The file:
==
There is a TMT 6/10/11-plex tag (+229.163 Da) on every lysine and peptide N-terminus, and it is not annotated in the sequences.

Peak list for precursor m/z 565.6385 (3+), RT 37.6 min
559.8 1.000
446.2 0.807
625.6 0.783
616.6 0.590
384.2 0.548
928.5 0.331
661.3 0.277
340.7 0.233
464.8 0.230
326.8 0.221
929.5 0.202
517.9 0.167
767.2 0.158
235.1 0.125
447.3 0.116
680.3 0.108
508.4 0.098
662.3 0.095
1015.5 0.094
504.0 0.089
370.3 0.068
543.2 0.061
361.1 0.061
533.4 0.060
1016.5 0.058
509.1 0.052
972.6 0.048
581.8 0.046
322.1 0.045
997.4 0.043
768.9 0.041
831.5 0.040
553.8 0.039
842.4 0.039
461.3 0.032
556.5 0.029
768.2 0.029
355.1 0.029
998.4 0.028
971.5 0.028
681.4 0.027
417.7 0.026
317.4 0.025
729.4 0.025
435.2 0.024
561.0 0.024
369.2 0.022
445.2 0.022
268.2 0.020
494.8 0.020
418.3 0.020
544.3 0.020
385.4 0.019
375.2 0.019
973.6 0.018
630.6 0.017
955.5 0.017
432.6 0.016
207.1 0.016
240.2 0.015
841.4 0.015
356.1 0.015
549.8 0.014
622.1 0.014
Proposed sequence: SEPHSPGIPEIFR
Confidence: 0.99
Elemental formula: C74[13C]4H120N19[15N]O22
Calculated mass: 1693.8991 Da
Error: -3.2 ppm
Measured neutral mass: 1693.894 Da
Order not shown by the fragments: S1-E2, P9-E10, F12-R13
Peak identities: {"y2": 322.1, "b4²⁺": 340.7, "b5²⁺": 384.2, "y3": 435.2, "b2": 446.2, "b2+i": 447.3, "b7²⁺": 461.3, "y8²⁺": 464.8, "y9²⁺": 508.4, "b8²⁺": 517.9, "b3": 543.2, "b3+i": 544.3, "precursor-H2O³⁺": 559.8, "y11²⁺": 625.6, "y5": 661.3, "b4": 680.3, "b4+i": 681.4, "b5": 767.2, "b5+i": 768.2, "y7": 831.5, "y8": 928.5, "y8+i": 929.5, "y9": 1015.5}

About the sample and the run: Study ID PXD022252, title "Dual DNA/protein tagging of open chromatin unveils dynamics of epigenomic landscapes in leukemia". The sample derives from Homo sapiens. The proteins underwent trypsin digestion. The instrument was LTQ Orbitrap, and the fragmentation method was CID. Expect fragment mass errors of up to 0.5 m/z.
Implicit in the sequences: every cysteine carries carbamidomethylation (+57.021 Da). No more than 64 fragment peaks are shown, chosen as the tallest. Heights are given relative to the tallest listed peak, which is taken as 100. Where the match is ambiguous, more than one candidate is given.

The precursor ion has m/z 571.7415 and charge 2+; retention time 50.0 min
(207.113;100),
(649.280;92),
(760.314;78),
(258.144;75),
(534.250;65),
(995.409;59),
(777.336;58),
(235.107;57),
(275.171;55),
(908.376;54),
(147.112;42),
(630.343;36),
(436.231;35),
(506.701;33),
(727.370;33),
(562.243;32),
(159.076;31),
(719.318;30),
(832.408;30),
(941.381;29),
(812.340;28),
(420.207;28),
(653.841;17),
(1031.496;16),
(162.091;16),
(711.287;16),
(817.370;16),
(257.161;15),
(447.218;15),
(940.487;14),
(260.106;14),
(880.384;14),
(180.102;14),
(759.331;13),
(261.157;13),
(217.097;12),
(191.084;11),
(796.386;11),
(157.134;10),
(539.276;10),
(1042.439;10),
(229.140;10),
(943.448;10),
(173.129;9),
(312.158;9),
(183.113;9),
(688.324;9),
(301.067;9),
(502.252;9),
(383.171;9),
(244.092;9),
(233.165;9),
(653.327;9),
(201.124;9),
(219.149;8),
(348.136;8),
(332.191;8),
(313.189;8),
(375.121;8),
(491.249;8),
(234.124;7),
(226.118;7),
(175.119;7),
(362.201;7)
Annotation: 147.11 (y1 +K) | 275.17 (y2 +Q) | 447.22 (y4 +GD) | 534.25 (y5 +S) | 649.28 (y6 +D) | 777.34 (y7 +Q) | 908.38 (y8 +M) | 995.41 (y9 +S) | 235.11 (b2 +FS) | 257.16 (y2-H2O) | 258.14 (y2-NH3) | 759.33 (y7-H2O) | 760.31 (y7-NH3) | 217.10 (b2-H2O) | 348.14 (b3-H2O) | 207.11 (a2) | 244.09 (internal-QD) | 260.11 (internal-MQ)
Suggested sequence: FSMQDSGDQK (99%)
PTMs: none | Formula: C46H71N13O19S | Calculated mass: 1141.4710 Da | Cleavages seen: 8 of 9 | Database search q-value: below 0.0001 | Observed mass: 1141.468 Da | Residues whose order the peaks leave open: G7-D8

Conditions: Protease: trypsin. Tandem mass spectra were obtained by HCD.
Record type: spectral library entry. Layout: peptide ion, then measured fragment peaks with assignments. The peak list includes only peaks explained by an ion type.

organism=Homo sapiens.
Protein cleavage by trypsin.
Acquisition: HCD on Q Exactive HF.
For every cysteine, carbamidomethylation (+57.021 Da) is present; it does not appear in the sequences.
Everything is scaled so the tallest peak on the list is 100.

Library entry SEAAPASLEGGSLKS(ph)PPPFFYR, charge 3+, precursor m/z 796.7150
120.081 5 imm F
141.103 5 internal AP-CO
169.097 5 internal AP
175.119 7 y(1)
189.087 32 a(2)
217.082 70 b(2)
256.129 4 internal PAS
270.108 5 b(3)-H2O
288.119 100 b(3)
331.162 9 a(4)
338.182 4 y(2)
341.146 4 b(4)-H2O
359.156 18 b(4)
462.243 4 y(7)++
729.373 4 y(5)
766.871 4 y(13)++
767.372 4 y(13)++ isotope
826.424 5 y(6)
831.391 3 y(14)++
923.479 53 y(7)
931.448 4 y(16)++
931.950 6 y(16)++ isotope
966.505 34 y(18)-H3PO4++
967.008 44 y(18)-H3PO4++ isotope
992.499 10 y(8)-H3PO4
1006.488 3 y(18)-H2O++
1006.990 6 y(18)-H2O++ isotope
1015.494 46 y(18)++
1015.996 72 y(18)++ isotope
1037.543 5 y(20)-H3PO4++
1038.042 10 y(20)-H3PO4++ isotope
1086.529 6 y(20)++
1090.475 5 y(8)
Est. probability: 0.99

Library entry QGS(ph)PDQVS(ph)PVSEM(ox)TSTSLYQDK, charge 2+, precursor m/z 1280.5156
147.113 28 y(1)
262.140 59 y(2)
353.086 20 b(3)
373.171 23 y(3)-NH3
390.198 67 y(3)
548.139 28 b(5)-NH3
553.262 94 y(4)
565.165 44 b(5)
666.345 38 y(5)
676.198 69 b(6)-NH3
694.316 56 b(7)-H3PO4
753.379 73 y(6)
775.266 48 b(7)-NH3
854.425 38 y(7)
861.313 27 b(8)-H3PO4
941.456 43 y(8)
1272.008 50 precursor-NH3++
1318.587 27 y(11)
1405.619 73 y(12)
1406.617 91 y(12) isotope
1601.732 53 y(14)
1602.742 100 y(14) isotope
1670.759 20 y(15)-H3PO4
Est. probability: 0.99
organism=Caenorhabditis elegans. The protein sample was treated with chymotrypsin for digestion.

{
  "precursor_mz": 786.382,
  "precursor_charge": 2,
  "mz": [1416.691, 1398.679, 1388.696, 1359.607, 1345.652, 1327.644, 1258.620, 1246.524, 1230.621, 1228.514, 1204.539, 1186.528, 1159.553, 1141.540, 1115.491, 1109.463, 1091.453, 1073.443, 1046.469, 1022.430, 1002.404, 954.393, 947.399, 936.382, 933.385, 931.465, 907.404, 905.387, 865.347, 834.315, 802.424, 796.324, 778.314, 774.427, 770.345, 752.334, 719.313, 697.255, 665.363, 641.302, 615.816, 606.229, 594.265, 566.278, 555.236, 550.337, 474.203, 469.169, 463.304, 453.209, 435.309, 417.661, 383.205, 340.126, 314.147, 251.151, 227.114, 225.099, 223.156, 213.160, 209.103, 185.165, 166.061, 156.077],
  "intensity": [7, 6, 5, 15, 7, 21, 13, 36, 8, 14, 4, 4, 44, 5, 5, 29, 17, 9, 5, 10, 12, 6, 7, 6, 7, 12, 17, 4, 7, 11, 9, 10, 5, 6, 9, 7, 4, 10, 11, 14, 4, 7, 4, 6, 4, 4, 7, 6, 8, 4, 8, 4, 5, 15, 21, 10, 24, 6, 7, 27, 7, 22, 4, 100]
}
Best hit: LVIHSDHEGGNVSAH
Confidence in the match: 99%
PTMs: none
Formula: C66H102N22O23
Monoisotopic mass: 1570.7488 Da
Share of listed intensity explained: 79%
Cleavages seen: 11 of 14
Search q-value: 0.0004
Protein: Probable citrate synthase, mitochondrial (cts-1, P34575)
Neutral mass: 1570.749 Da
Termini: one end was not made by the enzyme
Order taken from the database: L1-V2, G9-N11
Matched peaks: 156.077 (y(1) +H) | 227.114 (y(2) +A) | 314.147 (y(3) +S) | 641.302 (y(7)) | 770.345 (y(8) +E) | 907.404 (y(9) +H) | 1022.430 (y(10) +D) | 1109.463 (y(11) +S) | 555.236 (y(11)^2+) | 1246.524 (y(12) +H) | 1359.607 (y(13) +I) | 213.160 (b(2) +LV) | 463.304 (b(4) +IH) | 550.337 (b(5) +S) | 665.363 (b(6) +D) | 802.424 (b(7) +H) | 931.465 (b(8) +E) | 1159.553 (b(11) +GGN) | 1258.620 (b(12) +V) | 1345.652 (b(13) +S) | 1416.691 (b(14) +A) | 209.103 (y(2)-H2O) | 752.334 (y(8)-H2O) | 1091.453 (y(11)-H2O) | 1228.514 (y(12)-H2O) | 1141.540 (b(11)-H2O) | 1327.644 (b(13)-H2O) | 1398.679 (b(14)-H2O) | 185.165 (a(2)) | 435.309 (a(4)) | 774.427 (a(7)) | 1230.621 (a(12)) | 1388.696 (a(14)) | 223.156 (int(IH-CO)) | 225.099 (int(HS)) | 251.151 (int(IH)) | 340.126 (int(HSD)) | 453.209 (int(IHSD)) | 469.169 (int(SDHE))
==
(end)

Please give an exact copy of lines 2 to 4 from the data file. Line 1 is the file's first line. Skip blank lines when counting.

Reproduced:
Peak list for precursor m/z 565.6385 (3+), RT 37.6 min
559.8 1.000
446.2 0.807